Now that you have a puppy on your lap as you read your book and have regular checkups with your female doctor what else can you do to stay alive?
Next: Stay Out of the Hospital!
There was a time when the term “hospital clean” meant sterile and spotless. Today, unfortunately, the meaning could be the opposite. The Centers for Disease Control and Prevention (CDC) lists nineteen nosocomial (hospital-acquired) infections three of which are antibiotic resistant. These can be life-threatening infections and they are transmitted in various ways including, but not limited to, patient to patient. Viruses and bacteria can also be spread by health care workers, contamination of furniture and other articles and through the air.
Hazards other than infection can result from surgery, treatment, immobility, and falls. The Centers for Medicare and Medicaid Services (CMS) tracks the rate of the following complications resulting from hospitalization: (notes are parentheses are mine)
- Pressure Ulcer (bed sore)
- Pneumothorax (lung collapse)
- Fracture (broken bones from falls)
- Hemorrhage or Hematoma (bleeding)
- Acute Kidney Injury Requiring Dialysis (kidney failure)
- Postoperative Respiratory Failure
- Perioperative Pulmonary Embolism or Deep Vein Thrombosis (blood clot during surgery)
- Postoperative Sepsis (serious, often life-threatening, infection of blood or other tissue)
- Postoperative Wound Dehiscence (incision opening following surgery)
- Unrecognized Abdominopelvic Accidental Puncture/Laceration (accident in surgery of the abdomen or pelvis)
What Can You Do?
There are times when hospitalization cannot be avoided. During those times one has little choice but given the option of outpatient care that is usually the best recourse. Understanding the risk of infection, in particular, should make one hesitant about visitation in hospitals. Situations vary and there are times when a hospitalized patient needs someone with them. If that is not the case protect yourself and them by waiting until they return home for visits.
“A hospital is no place to be sick.” Samuel Goldwyn
Writing this reminds me of many years ago when I was in the hospital for a couple of days. My then eleven year-old daughter gave me a book for a gift when I left home to have surgery. Although I no longer have that book, I clearly remember the title, “Staying Alive!” Thanks for the smiles, Allison!
Theme graphic & photo by Pixabay
A Test of Stress
She (we’ll call her “Barb”) dressed in her exercise clothes and walking shoes and set out early for the hospital; so early that the rush hour drivers were still at home flossing and spraying.
As she pulled into the parking lot Barb had her choice of primo spots, but hardly appreciated this because her mind was on the fact that her system was as empty of caffeine as the lot was of cars.
The person at the front desk could have been a bit more friendly, but the sign-in process was simple and Barb was ready for the treadmill which looked less than the expected state-of-the-art equipment.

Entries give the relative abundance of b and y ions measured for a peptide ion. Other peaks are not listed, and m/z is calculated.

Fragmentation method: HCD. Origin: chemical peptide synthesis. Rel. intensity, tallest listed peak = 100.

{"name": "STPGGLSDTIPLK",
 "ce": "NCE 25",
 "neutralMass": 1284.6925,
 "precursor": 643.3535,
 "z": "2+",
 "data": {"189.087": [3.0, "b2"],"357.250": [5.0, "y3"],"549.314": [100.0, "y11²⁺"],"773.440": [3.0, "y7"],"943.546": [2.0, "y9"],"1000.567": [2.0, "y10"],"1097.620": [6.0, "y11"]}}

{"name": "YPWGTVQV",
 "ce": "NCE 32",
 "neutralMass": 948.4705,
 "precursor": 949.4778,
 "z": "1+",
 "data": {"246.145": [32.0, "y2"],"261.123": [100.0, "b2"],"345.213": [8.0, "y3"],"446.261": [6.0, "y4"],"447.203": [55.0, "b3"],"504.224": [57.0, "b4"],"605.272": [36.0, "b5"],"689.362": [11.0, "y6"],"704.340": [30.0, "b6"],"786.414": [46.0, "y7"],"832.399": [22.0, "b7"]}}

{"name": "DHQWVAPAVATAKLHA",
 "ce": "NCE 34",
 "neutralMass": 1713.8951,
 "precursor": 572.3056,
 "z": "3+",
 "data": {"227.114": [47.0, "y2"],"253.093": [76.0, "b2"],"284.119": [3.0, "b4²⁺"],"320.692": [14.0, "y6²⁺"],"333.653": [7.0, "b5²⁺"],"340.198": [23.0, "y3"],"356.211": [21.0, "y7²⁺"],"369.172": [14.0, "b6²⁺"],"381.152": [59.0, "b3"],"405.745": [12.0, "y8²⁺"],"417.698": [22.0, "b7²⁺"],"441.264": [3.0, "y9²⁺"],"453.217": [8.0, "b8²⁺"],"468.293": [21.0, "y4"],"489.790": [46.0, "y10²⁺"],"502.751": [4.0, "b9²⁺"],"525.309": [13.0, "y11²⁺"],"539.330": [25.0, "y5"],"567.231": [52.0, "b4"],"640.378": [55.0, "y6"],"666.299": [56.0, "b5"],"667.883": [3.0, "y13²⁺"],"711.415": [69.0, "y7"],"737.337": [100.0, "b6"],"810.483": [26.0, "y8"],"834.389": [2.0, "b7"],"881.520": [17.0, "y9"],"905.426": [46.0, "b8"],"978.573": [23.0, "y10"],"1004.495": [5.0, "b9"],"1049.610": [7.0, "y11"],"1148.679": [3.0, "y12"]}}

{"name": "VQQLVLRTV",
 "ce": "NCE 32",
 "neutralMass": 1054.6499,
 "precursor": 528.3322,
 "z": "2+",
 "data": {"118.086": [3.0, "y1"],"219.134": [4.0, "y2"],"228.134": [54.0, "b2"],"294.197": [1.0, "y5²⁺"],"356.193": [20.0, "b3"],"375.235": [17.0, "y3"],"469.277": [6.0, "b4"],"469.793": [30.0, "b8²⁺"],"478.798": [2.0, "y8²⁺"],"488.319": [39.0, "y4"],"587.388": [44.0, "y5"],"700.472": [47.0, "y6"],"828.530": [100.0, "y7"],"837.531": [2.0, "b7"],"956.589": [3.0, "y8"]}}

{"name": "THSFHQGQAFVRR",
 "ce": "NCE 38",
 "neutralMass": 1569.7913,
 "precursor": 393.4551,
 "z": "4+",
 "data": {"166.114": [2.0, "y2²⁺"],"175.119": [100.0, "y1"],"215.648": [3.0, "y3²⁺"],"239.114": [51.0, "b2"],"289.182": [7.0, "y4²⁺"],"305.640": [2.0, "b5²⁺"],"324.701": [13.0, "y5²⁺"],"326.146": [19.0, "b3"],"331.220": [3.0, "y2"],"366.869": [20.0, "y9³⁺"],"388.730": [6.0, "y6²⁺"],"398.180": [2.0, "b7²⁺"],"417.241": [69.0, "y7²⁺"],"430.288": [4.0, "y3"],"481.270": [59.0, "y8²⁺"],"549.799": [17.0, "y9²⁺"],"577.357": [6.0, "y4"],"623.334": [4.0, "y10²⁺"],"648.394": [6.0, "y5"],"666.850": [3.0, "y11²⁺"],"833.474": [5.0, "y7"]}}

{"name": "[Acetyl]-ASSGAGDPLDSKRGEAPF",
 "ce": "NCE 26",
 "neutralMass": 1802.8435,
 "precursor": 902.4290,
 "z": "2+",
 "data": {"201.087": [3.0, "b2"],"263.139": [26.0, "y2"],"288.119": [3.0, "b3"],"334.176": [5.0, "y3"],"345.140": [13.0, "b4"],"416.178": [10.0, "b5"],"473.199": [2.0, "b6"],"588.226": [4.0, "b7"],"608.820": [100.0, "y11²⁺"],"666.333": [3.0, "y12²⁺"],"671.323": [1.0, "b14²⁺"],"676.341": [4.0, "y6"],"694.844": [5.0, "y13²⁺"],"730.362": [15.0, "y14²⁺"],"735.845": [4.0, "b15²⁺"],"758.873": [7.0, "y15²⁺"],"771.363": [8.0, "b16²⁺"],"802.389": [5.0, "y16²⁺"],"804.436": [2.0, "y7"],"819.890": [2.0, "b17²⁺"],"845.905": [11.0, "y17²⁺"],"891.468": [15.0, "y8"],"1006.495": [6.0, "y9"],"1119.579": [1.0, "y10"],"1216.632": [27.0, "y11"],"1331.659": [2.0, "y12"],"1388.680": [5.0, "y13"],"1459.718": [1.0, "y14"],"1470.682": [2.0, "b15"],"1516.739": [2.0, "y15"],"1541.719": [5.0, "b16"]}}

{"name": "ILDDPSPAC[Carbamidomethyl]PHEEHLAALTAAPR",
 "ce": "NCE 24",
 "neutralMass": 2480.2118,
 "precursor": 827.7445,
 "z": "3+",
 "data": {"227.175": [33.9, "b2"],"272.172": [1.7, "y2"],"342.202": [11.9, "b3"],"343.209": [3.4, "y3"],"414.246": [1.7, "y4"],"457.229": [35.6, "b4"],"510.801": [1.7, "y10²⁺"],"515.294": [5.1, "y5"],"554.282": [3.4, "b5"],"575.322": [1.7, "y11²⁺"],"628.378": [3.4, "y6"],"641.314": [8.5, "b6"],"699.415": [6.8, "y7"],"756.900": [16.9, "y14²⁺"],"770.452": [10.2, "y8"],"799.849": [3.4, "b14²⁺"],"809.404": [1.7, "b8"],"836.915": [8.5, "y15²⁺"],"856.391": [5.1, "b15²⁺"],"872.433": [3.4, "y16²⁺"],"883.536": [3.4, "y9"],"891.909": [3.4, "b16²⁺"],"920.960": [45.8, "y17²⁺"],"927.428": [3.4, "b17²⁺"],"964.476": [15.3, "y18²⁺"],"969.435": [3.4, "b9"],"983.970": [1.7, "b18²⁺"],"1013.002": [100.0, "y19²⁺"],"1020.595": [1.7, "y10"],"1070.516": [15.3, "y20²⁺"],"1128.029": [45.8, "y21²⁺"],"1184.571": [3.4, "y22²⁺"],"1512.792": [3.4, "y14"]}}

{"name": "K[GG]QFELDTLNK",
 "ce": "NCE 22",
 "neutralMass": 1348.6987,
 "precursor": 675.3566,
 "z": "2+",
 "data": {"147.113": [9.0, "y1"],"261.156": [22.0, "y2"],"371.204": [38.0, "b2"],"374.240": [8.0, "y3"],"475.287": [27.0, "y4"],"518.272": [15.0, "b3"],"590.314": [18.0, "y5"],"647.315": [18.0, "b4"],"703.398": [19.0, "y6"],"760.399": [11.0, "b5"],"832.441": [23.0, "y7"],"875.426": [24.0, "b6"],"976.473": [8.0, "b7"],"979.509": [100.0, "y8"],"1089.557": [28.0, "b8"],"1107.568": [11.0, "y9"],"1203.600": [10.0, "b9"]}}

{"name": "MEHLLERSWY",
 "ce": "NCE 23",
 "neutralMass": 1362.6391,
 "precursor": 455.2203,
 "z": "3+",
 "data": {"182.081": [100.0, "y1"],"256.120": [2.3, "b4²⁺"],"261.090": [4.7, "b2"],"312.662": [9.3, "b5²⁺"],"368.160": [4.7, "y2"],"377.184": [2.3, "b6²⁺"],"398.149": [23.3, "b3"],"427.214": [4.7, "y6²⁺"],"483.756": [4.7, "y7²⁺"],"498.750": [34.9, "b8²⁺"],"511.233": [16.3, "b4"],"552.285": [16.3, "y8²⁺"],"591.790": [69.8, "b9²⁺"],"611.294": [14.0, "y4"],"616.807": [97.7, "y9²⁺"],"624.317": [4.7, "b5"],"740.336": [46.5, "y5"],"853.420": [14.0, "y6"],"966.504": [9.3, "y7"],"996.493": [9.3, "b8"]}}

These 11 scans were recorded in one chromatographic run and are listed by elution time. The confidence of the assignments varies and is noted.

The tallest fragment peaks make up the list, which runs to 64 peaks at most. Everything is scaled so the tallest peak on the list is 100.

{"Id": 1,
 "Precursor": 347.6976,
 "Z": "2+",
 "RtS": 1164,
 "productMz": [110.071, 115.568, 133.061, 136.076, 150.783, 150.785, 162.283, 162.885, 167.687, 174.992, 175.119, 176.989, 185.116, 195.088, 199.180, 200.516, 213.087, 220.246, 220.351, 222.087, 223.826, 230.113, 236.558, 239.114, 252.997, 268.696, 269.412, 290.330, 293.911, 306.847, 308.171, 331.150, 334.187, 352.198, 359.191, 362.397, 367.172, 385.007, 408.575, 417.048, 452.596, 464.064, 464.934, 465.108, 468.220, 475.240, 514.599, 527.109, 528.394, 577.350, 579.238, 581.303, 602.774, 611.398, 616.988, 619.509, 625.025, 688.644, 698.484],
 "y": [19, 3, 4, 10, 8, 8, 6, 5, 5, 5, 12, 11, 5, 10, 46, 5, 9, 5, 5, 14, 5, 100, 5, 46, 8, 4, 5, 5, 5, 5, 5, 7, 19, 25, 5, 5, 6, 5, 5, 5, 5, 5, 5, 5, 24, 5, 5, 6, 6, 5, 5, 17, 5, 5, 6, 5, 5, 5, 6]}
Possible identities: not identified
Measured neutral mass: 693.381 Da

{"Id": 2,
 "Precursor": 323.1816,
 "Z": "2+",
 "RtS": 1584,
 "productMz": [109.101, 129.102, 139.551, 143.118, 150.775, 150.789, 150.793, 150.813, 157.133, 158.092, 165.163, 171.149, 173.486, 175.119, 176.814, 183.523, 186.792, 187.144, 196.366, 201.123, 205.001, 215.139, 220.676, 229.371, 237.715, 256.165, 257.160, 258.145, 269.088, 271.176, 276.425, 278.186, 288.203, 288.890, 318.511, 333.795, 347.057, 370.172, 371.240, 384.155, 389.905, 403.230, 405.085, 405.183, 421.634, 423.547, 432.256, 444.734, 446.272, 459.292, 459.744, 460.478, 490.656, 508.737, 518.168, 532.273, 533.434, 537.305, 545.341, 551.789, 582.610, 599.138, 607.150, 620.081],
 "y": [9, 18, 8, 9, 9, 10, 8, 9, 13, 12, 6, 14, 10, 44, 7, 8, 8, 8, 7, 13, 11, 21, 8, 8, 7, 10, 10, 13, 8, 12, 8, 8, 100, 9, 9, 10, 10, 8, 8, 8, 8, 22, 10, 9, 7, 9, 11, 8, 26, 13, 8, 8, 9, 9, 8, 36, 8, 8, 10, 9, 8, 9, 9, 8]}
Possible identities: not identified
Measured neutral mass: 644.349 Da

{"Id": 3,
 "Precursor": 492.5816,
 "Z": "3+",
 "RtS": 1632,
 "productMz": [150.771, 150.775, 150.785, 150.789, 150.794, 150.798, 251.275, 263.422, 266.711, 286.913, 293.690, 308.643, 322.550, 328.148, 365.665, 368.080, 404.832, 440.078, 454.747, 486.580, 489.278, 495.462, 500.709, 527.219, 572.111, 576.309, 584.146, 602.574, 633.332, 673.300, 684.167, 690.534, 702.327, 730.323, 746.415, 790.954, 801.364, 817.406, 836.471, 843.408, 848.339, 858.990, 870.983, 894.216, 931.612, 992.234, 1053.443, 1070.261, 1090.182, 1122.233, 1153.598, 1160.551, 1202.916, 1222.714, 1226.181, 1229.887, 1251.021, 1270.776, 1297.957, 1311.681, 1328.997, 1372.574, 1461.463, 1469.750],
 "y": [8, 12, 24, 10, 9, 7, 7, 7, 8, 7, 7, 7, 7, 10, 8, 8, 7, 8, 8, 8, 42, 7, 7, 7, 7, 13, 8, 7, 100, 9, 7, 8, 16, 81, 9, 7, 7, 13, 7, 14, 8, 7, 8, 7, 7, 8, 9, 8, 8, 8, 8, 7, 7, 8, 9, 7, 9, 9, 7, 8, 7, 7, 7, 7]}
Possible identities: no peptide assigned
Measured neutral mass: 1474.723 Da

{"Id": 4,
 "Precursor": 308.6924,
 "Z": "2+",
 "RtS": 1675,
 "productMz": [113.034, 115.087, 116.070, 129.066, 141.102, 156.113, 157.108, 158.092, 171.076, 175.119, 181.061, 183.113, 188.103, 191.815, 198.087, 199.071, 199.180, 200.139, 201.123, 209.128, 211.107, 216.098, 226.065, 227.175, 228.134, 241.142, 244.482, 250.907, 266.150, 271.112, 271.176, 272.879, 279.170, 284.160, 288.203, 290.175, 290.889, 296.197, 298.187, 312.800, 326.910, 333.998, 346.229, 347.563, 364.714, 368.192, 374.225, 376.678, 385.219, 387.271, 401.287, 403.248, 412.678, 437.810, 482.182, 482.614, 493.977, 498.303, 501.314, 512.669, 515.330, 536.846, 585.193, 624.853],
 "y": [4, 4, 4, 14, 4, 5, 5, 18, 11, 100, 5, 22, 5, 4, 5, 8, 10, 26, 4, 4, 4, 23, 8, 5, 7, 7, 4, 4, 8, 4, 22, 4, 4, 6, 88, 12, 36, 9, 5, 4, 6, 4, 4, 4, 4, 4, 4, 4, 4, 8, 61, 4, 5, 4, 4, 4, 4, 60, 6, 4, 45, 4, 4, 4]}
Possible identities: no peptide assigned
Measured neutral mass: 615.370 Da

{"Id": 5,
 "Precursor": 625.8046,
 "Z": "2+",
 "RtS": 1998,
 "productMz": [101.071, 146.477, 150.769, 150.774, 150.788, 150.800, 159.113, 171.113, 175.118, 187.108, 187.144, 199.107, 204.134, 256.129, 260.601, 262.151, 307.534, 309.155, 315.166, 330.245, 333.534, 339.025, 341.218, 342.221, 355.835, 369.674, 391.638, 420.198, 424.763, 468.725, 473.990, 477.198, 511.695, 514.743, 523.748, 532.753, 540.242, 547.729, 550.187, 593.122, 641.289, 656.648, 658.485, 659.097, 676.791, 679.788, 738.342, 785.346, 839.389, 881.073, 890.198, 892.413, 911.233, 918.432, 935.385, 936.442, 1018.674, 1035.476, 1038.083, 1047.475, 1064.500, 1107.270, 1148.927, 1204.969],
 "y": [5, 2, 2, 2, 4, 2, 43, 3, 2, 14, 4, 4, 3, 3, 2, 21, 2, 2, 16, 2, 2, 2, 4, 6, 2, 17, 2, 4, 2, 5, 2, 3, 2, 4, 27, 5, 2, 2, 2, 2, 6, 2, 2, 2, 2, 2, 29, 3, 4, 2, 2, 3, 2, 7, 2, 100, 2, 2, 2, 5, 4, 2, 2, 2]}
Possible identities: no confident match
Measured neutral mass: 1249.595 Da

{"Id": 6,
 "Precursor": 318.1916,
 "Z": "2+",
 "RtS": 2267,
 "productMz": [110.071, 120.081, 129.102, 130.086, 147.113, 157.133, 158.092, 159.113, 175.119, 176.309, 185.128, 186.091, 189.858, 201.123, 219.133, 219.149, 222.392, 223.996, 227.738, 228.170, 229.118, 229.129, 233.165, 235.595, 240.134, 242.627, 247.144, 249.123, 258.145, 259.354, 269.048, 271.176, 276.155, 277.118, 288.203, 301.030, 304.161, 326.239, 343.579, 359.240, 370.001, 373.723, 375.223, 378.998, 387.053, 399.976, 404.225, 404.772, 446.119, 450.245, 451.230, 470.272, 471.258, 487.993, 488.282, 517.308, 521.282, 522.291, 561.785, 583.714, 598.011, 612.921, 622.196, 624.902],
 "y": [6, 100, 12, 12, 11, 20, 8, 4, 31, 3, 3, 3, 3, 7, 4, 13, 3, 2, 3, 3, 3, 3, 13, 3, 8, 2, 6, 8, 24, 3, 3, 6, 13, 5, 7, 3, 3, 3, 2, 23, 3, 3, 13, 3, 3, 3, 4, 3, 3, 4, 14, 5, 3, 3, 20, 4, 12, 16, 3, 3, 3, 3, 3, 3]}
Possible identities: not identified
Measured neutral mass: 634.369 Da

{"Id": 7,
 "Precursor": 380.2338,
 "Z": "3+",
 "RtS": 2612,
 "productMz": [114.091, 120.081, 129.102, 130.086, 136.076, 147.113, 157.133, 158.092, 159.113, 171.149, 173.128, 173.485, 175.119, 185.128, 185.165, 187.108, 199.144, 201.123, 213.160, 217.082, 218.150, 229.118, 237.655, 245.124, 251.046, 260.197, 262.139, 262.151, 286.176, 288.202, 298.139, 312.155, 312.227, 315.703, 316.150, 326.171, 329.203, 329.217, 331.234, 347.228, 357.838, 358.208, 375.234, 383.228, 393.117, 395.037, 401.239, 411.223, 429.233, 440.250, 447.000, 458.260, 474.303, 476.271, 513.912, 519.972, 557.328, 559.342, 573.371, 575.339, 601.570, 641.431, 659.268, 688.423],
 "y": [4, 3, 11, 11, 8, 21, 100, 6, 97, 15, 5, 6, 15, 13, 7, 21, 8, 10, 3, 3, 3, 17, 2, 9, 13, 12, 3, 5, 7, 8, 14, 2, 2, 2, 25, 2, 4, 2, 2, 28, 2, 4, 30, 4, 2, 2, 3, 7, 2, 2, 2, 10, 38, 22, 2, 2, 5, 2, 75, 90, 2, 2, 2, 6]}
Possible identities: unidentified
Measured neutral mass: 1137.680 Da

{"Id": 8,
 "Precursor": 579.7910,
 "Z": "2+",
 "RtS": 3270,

Reba Raines didn’t seem all that enthusiastic as she pointed and indicated that Barb should move to the machine. “Straddle the belt” she directed in an absent-minded way. Barb complied, at least she thought she did but she heard again with more presence, “Straddle the belt!” so she quickly moved her feet to the treadmill frame and watched as the belt began to go slowly forward. Barb stood awkwardly until given the command to “walk” and assumed that she was not expected to walk where her feet currently were so she carefully stepped onto the belt.
It didn’t take long to reach the target heart rate . . . it will take days before the results are relayed to Barb who left for the nearest cup of coffee.
Graphic by Pixabay
When we hear of a theft from a hospital most of us immediately think: “drugs.” We hear of employees who slip syringes and pills into their pockets for self consumption or for sale and know they do this at great risk of being caught and punished. Addiction is at powerful epidemic proportions in Kentucky at this time, so hearing a news report of a hospital theft is not shocking.
Once though, twelve years ago I read of a theft at a hospital in Owensboro, KY that was of more interest. In fact, so unique I clipped the article from The Courier-Journal and still have it today to share with you. Here are some of the facts, perhaps you can help me to understand what might have been the motive of this particular hospital heist. The theft took place on Christmas Eve, so perhaps the culprit just needed something to give her family members on Christmas morning? Or maybe the loot was going to be sold at a late night pawn shop to support a drug habit? It is sad to imagine this individual desperate enough to risk being caught by surveillance cameras watching her as she committed this crime.
Those electronic eyes did their jobs well and saw this person clearly as she lifted 50 artificial eyes from a lobby display case. And, the best part of all in this tale? The person arrested was Melissa Jane Wink.
I swear and here’s my proof:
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